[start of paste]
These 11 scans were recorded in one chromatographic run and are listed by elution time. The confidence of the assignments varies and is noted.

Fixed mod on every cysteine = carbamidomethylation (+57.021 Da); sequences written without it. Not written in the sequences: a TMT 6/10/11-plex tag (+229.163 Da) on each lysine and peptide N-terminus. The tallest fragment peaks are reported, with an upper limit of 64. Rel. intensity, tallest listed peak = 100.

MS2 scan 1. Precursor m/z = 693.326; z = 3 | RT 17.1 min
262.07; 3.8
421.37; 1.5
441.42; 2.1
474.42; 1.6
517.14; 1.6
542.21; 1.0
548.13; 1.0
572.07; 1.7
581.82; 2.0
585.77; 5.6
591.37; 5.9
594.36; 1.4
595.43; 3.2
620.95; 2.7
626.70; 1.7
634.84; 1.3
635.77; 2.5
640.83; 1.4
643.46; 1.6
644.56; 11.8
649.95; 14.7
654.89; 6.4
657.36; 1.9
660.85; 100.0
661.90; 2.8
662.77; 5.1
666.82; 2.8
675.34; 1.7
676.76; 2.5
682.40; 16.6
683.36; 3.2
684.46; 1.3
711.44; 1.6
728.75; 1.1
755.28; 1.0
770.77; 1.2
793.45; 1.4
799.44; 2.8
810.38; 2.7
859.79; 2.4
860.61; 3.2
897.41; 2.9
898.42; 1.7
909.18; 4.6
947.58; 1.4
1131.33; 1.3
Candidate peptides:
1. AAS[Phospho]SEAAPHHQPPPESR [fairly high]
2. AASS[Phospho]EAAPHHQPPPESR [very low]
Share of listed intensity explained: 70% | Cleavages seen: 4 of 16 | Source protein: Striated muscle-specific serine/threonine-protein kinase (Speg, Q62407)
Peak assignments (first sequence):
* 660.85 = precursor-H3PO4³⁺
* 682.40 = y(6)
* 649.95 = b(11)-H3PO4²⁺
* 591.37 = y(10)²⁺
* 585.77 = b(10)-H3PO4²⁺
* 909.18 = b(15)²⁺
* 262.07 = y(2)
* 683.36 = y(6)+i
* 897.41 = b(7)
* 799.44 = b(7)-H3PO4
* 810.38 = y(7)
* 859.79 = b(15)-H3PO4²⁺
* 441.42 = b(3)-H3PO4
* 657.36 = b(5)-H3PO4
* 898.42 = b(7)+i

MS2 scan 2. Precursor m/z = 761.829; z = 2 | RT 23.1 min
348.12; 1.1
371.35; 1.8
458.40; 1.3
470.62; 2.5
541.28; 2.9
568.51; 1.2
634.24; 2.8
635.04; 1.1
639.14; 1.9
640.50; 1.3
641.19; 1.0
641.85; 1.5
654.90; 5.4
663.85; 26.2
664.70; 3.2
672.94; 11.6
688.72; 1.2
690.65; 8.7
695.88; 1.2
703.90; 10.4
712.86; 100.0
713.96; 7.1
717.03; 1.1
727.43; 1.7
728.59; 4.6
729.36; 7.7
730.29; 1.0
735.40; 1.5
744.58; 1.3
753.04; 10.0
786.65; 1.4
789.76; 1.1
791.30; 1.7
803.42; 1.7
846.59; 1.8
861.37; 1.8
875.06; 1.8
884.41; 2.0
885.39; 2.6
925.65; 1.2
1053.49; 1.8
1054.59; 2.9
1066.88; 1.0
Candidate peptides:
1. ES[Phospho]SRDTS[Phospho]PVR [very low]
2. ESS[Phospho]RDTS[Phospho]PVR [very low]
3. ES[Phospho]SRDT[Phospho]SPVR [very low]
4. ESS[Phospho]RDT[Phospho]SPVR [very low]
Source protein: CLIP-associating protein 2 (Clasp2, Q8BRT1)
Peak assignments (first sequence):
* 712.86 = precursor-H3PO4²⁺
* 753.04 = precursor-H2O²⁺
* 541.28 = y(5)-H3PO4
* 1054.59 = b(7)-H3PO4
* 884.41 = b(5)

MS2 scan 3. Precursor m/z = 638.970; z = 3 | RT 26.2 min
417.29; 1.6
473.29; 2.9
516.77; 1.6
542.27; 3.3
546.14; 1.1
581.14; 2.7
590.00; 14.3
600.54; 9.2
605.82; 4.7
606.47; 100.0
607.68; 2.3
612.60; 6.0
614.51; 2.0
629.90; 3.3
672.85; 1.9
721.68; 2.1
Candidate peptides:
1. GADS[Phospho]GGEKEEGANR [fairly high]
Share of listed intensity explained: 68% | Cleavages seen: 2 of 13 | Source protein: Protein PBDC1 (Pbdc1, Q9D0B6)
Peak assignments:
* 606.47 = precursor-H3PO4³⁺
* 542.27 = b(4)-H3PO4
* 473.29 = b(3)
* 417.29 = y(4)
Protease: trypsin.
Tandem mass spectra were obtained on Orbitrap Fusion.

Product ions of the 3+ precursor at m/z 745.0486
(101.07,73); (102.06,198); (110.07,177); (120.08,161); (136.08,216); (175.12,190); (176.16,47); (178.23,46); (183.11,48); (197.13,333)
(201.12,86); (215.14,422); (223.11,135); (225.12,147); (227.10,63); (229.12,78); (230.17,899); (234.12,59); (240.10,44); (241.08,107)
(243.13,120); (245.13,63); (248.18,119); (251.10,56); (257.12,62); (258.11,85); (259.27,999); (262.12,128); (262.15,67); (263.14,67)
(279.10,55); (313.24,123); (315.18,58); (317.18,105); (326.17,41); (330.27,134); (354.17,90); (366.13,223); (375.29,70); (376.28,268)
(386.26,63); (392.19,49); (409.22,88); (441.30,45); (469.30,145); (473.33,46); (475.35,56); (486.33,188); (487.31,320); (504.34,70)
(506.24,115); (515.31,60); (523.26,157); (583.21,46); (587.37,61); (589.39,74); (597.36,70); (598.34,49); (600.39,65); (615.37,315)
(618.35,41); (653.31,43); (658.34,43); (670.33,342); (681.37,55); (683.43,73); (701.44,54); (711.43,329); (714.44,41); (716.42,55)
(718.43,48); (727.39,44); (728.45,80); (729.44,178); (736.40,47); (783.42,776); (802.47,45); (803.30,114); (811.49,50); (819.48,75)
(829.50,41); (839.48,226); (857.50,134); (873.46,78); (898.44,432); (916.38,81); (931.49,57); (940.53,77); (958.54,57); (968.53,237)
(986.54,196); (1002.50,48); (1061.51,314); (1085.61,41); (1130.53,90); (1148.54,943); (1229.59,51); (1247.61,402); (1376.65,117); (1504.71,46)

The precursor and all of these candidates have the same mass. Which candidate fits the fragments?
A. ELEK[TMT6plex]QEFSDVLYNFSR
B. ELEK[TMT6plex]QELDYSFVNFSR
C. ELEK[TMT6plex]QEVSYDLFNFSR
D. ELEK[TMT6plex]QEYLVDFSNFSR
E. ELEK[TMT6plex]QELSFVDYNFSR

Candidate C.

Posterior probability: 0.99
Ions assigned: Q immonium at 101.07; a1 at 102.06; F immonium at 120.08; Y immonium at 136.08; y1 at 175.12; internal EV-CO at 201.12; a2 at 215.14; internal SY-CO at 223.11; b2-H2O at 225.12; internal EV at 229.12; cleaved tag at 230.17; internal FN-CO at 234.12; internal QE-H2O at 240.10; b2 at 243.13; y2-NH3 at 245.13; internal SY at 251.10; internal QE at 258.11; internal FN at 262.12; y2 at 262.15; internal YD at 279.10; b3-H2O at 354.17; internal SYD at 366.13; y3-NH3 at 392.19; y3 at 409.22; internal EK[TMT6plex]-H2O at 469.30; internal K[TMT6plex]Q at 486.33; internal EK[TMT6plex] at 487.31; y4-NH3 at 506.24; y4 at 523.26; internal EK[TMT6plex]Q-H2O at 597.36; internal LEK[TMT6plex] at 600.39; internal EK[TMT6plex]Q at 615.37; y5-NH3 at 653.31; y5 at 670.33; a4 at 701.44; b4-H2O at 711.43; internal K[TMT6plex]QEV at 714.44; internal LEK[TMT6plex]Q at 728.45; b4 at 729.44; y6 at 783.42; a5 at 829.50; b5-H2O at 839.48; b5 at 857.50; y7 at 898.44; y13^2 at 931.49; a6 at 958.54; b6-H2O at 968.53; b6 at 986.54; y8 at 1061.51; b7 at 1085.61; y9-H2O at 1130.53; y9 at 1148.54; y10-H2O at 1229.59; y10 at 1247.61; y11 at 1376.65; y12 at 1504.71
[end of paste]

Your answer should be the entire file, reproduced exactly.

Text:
These 11 scans were recorded in one chromatographic run and are listed by elution time. The confidence of the assignments varies and is noted.

Fixed mod on every cysteine = carbamidomethylation (+57.021 Da); sequences written without it. Not written in the sequences: a TMT 6/10/11-plex tag (+229.163 Da) on each lysine and peptide N-terminus. The tallest fragment peaks are reported, with an upper limit of 64. Rel. intensity, tallest listed peak = 100.

MS2 scan 1. Precursor m/z = 693.326; z = 3 | RT 17.1 min
262.07; 3.8
421.37; 1.5
441.42; 2.1
474.42; 1.6
517.14; 1.6
542.21; 1.0
548.13; 1.0
572.07; 1.7
581.82; 2.0
585.77; 5.6
591.37; 5.9
594.36; 1.4
595.43; 3.2
620.95; 2.7
626.70; 1.7
634.84; 1.3
635.77; 2.5
640.83; 1.4
643.46; 1.6
644.56; 11.8
649.95; 14.7
654.89; 6.4
657.36; 1.9
660.85; 100.0
661.90; 2.8
662.77; 5.1
666.82; 2.8
675.34; 1.7
676.76; 2.5
682.40; 16.6
683.36; 3.2
684.46; 1.3
711.44; 1.6
728.75; 1.1
755.28; 1.0
770.77; 1.2
793.45; 1.4
799.44; 2.8
810.38; 2.7
859.79; 2.4
860.61; 3.2
897.41; 2.9
898.42; 1.7
909.18; 4.6
947.58; 1.4
1131.33; 1.3
Candidate peptides:
1. AAS[Phospho]SEAAPHHQPPPESR [fairly high]
2. AASS[Phospho]EAAPHHQPPPESR [very low]
Share of listed intensity explained: 70% | Cleavages seen: 4 of 16 | Source protein: Striated muscle-specific serine/threonine-protein kinase (Speg, Q62407)
Peak assignments (first sequence):
* 660.85 = precursor-H3PO4³⁺
* 682.40 = y(6)
* 649.95 = b(11)-H3PO4²⁺
* 591.37 = y(10)²⁺
* 585.77 = b(10)-H3PO4²⁺
* 909.18 = b(15)²⁺
* 262.07 = y(2)
* 683.36 = y(6)+i
* 897.41 = b(7)
* 799.44 = b(7)-H3PO4
* 810.38 = y(7)
* 859.79 = b(15)-H3PO4²⁺
* 441.42 = b(3)-H3PO4
* 657.36 = b(5)-H3PO4
* 898.42 = b(7)+i

MS2 scan 2. Precursor m/z = 761.829; z = 2 | RT 23.1 min
348.12; 1.1
371.35; 1.8
458.40; 1.3
470.62; 2.5
541.28; 2.9
568.51; 1.2
634.24; 2.8
635.04; 1.1
639.14; 1.9
640.50; 1.3
641.19; 1.0
641.85; 1.5
654.90; 5.4
663.85; 26.2
664.70; 3.2
672.94; 11.6
688.72; 1.2
690.65; 8.7
695.88; 1.2
703.90; 10.4
712.86; 100.0
713.96; 7.1
717.03; 1.1
727.43; 1.7
728.59; 4.6
729.36; 7.7
730.29; 1.0
735.40; 1.5
744.58; 1.3
753.04; 10.0
786.65; 1.4
789.76; 1.1
791.30; 1.7
803.42; 1.7
846.59; 1.8
861.37; 1.8
875.06; 1.8
884.41; 2.0
885.39; 2.6
925.65; 1.2
1053.49; 1.8
1054.59; 2.9
1066.88; 1.0
Candidate peptides:
1. ES[Phospho]SRDTS[Phospho]PVR [very low]
2. ESS[Phospho]RDTS[Phospho]PVR [very low]
3. ES[Phospho]SRDT[Phospho]SPVR [very low]
4. ESS[Phospho]RDT[Phospho]SPVR [very low]
Source protein: CLIP-associating protein 2 (Clasp2, Q8BRT1)
Peak assignments (first sequence):
* 712.86 = precursor-H3PO4²⁺
* 753.04 = precursor-H2O²⁺
* 541.28 = y(5)-H3PO4
* 1054.59 = b(7)-H3PO4
* 884.41 = b(5)

MS2 scan 3. Precursor m/z = 638.970; z = 3 | RT 26.2 min
417.29; 1.6
473.29; 2.9
516.77; 1.6
542.27; 3.3
546.14; 1.1
581.14; 2.7
590.00; 14.3
600.54; 9.2
605.82; 4.7
606.47; 100.0
607.68; 2.3
612.60; 6.0
614.51; 2.0
629.90; 3.3
672.85; 1.9
721.68; 2.1
Candidate peptides:
1. GADS[Phospho]GGEKEEGANR [fairly high]
Share of listed intensity explained: 68% | Cleavages seen: 2 of 13 | Source protein: Protein PBDC1 (Pbdc1, Q9D0B6)
Peak assignments:
* 606.47 = precursor-H3PO4³⁺
* 542.27 = b(4)-H3PO4
* 473.29 = b(3)
* 417.29 = y(4)
Protease: trypsin.
Tandem mass spectra were obtained on Orbitrap Fusion.

Product ions of the 3+ precursor at m/z 745.0486
(101.07,73); (102.06,198); (110.07,177); (120.08,161); (136.08,216); (175.12,190); (176.16,47); (178.23,46); (183.11,48); (197.13,333)
(201.12,86); (215.14,422); (223.11,135); (225.12,147); (227.10,63); (229.12,78); (230.17,899); (234.12,59); (240.10,44); (241.08,107)
(243.13,120); (245.13,63); (248.18,119); (251.10,56); (257.12,62); (258.11,85); (259.27,999); (262.12,128); (262.15,67); (263.14,67)
(279.10,55); (313.24,123); (315.18,58); (317.18,105); (326.17,41); (330.27,134); (354.17,90); (366.13,223); (375.29,70); (376.28,268)
(386.26,63); (392.19,49); (409.22,88); (441.30,45); (469.30,145); (473.33,46); (475.35,56); (486.33,188); (487.31,320); (504.34,70)
(506.24,115); (515.31,60); (523.26,157); (583.21,46); (587.37,61); (589.39,74); (597.36,70); (598.34,49); (600.39,65); (615.37,315)
(618.35,41); (653.31,43); (658.34,43); (670.33,342); (681.37,55); (683.43,73); (701.44,54); (711.43,329); (714.44,41); (716.42,55)
(718.43,48); (727.39,44); (728.45,80); (729.44,178); (736.40,47); (783.42,776); (802.47,45); (803.30,114); (811.49,50); (819.48,75)
(829.50,41); (839.48,226); (857.50,134); (873.46,78); (898.44,432); (916.38,81); (931.49,57); (940.53,77); (958.54,57); (968.53,237)
(986.54,196); (1002.50,48); (1061.51,314); (1085.61,41); (1130.53,90); (1148.54,943); (1229.59,51); (1247.61,402); (1376.65,117); (1504.71,46)

The precursor and all of these candidates have the same mass. Which candidate fits the fragments?
A. ELEK[TMT6plex]QEFSDVLYNFSR
B. ELEK[TMT6plex]QELDYSFVNFSR
C. ELEK[TMT6plex]QEVSYDLFNFSR
D. ELEK[TMT6plex]QEYLVDFSNFSR
E. ELEK[TMT6plex]QELSFVDYNFSR

Candidate C.

Posterior probability: 0.99
Ions assigned: Q immonium at 101.07; a1 at 102.06; F immonium at 120.08; Y immonium at 136.08; y1 at 175.12; internal EV-CO at 201.12; a2 at 215.14; internal SY-CO at 223.11; b2-H2O at 225.12; internal EV at 229.12; cleaved tag at 230.17; internal FN-CO at 234.12; internal QE-H2O at 240.10; b2 at 243.13; y2-NH3 at 245.13; internal SY at 251.10; internal QE at 258.11; internal FN at 262.12; y2 at 262.15; internal YD at 279.10; b3-H2O at 354.17; internal SYD at 366.13; y3-NH3 at 392.19; y3 at 409.22; internal EK[TMT6plex]-H2O at 469.30; internal K[TMT6plex]Q at 486.33; internal EK[TMT6plex] at 487.31; y4-NH3 at 506.24; y4 at 523.26; internal EK[TMT6plex]Q-H2O at 597.36; internal LEK[TMT6plex] at 600.39; internal EK[TMT6plex]Q at 615.37; y5-NH3 at 653.31; y5 at 670.33; a4 at 701.44; b4-H2O at 711.43; internal K[TMT6plex]QEV at 714.44; internal LEK[TMT6plex]Q at 728.45; b4 at 729.44; y6 at 783.42; a5 at 829.50; b5-H2O at 839.48; b5 at 857.50; y7 at 898.44; y13^2 at 931.49; a6 at 958.54; b6-H2O at 968.53; b6 at 986.54; y8 at 1061.51; b7 at 1085.61; y9-H2O at 1130.53; y9 at 1148.54; y10-H2O at 1229.59; y10 at 1247.61; y11 at 1376.65; y12 at 1504.71